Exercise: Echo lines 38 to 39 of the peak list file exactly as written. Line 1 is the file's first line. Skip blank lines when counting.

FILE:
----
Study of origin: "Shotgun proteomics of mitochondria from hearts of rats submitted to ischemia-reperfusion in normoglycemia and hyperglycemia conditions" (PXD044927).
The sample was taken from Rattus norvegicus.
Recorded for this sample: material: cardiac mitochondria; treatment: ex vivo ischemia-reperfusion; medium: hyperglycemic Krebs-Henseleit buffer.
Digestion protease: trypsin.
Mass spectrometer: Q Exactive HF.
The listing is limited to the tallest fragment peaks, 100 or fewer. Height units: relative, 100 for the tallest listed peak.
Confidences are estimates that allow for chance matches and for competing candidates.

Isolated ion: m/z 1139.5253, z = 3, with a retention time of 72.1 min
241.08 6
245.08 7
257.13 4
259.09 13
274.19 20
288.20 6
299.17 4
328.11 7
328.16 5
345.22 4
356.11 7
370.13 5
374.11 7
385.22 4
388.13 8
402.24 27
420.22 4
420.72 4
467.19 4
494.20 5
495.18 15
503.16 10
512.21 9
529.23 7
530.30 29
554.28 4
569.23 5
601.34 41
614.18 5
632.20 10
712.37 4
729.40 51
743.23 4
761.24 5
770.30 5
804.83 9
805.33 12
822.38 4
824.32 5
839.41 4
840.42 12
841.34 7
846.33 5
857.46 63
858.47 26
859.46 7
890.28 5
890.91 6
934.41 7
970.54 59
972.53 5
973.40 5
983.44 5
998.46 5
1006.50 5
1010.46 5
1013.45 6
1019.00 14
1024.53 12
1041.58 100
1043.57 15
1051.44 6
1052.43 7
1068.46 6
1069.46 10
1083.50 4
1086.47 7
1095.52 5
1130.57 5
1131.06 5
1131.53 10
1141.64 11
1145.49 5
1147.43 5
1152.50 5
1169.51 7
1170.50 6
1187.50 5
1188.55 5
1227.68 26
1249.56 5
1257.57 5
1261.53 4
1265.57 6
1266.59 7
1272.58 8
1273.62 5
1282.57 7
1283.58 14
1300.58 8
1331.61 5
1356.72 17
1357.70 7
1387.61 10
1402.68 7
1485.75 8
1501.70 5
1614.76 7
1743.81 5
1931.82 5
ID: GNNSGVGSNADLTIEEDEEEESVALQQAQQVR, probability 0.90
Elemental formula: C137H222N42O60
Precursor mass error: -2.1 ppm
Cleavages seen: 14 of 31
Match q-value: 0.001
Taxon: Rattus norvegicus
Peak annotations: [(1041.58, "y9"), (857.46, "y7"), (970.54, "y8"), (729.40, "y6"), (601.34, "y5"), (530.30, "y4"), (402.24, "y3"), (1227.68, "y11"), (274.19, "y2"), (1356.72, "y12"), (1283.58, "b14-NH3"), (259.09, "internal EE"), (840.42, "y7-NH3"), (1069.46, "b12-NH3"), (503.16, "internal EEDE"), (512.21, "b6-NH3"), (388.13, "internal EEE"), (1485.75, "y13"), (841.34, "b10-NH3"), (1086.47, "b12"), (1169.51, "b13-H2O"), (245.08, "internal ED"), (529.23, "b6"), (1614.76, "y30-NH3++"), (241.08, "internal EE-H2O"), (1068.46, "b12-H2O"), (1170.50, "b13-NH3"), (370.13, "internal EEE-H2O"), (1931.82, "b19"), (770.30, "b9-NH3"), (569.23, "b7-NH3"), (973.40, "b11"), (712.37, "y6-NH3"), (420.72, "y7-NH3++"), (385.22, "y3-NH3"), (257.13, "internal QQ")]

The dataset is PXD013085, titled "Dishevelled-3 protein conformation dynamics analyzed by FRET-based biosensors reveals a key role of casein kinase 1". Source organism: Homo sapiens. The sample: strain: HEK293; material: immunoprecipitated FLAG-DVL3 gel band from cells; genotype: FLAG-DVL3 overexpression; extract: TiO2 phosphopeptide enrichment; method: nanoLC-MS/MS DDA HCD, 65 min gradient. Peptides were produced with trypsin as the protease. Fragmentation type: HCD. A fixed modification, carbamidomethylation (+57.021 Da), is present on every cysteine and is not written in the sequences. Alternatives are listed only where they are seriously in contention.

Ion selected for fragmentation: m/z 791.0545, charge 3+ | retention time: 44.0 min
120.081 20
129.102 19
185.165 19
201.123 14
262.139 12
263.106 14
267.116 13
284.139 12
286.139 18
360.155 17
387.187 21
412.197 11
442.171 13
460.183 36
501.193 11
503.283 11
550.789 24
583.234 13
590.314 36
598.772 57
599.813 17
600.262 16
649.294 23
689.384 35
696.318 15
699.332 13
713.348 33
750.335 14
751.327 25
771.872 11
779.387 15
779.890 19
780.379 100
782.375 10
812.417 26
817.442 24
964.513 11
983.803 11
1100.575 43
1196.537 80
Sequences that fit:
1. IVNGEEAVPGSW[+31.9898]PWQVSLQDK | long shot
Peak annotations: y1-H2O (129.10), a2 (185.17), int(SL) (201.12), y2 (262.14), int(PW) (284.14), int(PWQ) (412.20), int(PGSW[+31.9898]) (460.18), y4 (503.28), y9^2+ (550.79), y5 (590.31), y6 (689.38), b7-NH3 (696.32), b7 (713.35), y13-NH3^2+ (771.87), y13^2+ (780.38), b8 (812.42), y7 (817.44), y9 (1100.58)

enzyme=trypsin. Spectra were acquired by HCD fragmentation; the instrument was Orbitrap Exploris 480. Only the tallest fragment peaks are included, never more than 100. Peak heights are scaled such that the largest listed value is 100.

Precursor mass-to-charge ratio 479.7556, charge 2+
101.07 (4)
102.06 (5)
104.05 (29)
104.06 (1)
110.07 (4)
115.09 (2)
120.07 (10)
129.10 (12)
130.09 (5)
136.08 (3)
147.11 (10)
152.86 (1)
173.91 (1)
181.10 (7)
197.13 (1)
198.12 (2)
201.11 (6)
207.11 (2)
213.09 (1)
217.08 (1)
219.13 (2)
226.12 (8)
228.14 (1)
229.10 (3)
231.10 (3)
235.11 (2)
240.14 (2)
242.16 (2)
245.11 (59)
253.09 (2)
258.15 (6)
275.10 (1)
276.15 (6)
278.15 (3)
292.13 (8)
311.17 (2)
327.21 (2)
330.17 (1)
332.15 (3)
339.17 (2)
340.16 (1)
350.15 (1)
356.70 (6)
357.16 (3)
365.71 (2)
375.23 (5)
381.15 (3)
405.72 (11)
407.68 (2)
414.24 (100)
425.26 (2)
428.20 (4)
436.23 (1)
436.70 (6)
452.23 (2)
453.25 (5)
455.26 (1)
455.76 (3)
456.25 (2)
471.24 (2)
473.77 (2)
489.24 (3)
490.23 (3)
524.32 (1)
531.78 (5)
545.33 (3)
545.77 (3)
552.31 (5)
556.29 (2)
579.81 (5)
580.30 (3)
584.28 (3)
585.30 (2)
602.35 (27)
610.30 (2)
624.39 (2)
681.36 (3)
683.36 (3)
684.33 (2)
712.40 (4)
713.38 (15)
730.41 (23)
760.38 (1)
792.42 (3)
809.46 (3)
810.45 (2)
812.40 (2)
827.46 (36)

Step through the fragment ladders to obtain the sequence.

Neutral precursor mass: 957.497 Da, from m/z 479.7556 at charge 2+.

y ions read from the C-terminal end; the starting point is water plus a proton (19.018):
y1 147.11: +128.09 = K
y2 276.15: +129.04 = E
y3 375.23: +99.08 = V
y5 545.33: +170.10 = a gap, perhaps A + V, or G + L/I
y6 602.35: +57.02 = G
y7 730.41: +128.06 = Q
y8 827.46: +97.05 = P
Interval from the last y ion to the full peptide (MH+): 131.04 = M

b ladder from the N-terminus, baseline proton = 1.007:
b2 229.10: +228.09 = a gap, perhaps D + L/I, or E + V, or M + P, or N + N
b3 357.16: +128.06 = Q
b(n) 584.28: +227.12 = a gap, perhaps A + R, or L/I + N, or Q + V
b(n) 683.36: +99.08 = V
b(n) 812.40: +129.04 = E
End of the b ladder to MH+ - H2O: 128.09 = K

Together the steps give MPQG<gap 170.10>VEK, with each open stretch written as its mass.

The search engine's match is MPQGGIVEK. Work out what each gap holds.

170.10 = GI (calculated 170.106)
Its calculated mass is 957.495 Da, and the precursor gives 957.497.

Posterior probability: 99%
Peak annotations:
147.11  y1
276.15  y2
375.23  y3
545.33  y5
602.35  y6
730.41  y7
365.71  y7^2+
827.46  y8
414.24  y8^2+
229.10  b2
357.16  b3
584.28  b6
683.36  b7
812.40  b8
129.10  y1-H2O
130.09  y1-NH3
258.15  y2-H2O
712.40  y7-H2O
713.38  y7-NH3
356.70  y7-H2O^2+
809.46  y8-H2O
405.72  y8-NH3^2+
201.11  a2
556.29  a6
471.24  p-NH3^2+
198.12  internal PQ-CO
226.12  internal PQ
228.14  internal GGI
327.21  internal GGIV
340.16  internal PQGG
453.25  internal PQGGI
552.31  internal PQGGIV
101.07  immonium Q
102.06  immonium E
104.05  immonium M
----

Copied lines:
632.20 10
712.37 4